The “Keep it Tea” campaign, created by Mother, will kick of from September across OOH, VOD and social media in an effort to “remind consumers of the continued cultural relevance of tea”.
It comes after the brand refreshed its entire range of packaging in June for the first time since 1996 to create “standout on shelf”, “reaffirm its authority within the category” and address declining tea sales.
Research from Mintel earlier this month showed that while two thirds (69%) of tea drinkers agree tea is an important part of a social occasion, volume sales of tea have declined by 22% in the last five years while value sales have fallen by 6% to £654m.
Mintel also forecasted that volume sales will continue to fall to 68.7 million kg by 2020.
However, only ordinary tea seems to be suffering, with sales falling by 13% to £425m from 2012 to 2014 while sales of fruit and herbal teabags rose by 31% to £76m during the same period. Sales of green teabags also rose by 50% to £36m.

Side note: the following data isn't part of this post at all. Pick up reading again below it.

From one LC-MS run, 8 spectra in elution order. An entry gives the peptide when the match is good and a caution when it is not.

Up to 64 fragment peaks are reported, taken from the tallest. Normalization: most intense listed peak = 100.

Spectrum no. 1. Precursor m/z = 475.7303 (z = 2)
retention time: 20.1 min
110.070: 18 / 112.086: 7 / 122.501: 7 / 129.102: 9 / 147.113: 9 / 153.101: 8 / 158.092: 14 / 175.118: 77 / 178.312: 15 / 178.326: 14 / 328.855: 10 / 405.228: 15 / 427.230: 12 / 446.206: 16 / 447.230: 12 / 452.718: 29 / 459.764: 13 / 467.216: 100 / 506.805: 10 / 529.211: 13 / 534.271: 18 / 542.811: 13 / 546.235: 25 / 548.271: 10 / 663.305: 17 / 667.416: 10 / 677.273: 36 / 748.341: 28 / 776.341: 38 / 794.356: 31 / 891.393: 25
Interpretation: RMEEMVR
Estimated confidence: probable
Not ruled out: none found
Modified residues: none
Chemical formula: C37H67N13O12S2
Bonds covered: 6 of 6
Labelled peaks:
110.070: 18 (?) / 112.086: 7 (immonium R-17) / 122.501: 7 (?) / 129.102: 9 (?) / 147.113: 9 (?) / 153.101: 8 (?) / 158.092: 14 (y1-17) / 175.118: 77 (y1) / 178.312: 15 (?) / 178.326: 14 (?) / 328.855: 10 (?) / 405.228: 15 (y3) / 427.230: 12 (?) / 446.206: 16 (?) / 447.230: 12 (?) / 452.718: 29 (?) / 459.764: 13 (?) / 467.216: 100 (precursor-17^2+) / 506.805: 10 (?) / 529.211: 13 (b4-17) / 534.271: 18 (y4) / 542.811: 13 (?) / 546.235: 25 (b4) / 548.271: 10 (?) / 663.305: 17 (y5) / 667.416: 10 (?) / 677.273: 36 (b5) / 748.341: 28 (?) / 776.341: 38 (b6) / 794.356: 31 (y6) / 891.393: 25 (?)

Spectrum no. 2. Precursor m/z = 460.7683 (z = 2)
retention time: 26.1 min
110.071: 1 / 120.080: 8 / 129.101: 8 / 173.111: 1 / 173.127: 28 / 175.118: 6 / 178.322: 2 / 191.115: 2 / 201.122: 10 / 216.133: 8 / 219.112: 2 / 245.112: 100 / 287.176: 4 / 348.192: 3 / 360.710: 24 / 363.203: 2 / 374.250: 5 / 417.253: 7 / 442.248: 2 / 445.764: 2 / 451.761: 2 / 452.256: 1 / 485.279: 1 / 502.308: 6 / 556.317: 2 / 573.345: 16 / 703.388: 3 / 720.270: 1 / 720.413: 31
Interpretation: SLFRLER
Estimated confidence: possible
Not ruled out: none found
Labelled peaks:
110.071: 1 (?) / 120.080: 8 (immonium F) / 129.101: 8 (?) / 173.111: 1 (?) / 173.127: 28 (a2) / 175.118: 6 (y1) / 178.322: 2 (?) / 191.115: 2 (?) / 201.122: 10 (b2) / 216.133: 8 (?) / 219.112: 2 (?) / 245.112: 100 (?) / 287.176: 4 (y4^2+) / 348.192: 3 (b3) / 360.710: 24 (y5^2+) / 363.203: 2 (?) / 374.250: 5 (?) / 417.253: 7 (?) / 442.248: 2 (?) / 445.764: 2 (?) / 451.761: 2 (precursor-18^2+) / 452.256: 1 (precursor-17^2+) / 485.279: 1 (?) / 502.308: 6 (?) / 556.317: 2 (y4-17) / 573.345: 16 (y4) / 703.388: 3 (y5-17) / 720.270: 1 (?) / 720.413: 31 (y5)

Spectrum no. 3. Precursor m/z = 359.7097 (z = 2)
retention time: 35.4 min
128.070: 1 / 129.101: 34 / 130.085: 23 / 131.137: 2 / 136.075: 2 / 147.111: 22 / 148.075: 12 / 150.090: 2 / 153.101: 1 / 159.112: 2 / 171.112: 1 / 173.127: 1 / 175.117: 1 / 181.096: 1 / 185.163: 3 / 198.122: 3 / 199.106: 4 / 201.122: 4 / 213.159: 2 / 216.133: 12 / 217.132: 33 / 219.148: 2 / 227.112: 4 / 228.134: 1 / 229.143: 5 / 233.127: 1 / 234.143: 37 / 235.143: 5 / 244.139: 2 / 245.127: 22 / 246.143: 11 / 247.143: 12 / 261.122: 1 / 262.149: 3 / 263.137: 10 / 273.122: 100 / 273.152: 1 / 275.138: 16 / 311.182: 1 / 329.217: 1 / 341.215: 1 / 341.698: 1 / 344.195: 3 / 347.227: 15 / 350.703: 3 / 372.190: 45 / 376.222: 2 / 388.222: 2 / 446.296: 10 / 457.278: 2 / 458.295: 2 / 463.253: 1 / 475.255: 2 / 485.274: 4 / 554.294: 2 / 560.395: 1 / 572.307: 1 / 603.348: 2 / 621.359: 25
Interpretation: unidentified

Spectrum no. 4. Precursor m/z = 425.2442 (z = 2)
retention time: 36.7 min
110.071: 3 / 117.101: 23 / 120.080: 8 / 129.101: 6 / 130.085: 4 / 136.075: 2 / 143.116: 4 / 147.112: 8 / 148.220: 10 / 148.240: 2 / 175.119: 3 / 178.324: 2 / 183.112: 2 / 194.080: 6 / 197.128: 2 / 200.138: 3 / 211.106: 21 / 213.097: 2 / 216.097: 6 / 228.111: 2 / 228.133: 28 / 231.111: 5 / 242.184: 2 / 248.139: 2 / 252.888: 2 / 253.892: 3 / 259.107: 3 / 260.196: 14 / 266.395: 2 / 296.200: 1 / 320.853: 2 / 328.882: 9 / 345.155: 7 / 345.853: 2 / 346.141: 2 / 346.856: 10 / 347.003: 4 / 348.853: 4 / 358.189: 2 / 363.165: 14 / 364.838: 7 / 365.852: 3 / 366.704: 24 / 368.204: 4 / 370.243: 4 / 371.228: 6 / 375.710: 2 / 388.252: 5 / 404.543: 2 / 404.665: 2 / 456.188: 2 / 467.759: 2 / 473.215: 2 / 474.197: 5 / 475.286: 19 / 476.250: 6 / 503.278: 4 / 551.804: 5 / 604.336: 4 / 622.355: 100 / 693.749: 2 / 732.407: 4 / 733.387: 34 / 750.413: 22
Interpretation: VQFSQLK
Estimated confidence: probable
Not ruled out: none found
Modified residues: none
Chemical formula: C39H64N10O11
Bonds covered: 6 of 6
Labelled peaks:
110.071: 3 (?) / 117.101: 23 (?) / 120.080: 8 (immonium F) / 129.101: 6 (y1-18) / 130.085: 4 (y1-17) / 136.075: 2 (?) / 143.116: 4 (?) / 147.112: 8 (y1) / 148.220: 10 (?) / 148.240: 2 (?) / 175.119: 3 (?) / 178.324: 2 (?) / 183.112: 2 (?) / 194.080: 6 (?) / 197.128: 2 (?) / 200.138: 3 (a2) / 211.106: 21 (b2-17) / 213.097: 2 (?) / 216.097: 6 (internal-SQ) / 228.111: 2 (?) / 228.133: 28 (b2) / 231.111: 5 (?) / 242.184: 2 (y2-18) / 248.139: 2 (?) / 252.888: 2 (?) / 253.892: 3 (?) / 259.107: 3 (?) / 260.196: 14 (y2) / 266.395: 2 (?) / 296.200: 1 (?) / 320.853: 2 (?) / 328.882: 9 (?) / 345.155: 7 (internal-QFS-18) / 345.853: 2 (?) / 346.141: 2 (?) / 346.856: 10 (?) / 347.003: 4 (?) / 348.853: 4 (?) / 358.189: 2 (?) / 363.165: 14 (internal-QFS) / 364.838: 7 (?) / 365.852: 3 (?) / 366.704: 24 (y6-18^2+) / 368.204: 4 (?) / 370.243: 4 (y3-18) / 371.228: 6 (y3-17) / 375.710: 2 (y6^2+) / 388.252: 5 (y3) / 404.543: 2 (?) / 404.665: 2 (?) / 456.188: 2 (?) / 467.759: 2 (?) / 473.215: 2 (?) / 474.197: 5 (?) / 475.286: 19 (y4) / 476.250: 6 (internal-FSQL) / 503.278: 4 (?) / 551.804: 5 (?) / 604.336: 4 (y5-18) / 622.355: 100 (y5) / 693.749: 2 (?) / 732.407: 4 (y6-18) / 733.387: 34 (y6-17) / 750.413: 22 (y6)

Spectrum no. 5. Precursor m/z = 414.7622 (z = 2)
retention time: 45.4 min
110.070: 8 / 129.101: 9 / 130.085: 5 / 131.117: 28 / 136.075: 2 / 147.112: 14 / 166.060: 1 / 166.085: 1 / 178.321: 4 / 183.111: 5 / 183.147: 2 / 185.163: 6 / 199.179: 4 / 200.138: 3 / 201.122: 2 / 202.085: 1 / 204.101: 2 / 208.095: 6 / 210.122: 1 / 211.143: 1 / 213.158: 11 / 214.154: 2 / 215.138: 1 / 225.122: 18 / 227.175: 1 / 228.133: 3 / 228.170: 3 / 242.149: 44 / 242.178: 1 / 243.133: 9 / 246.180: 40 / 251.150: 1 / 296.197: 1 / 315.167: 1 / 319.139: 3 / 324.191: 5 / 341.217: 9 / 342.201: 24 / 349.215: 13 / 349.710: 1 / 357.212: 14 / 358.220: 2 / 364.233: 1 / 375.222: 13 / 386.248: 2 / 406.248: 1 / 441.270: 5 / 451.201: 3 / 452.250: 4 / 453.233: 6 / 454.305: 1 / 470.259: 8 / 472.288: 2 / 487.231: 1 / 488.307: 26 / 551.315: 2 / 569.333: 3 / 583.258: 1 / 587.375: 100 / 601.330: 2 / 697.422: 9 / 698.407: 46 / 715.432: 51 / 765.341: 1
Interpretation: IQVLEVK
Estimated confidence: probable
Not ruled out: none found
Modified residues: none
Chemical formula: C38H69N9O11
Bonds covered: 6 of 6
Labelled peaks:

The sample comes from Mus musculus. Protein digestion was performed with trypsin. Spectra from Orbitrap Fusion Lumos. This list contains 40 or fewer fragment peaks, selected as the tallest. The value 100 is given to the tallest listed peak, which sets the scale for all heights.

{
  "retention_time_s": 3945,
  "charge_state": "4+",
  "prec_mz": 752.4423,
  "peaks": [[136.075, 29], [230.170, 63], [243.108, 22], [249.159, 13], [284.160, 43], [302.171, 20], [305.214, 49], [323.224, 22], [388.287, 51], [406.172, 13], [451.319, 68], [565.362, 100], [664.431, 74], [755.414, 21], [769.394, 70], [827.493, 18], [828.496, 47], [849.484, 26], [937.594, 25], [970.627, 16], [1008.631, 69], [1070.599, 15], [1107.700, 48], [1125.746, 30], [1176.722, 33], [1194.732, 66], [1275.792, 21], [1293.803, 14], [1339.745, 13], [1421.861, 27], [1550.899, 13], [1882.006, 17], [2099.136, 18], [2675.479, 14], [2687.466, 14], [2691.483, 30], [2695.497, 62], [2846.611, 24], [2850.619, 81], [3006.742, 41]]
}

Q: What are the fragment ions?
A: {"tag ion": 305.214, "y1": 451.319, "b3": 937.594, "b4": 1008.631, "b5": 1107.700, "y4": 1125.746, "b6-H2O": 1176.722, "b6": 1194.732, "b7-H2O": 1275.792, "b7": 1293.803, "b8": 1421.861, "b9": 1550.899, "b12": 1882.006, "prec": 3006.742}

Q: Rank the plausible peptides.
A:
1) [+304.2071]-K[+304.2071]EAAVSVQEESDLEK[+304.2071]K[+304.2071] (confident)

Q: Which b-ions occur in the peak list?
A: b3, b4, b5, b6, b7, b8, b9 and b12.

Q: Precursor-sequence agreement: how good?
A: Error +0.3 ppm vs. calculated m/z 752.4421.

Emma Clifford, senior food and drink analyst at Mintel, says: “Standard black tea is struggling to maintain consumers’ interest amid growing competition from other drinks – held back by a rather uninspiring image. This has translated into the downfall of the tea category overall.”
PG tips is hoping its new campaign and packaging refresh will “create maximum disruption” for the brand and give it a more contemporary image in order to drive penetration among a younger audience.
Kate Hearn, senior brand manager for PG tips at Unilever UK, told Marketing Week: “The change is part of our ongoing strategy to ensure the brand remains relevant to our core PG fans while being enticing to younger consumers.
“We’ve listened to our consumers and redesigned our packaging to make the brand more relevant, confident and contemporary to shoppers.”
PG tips isn’t the only brand trying to halt the decline through a major marketing push.
In July Yorkshire Tea said it was increasing its marketing spend to £5m over the next 12 months in an effort to overtake Tetley as the second largest tea brand in the UK. That came after IRI data cited by the brand showed that sales of the black tea category had dropped by 4.5% over the last 12 months.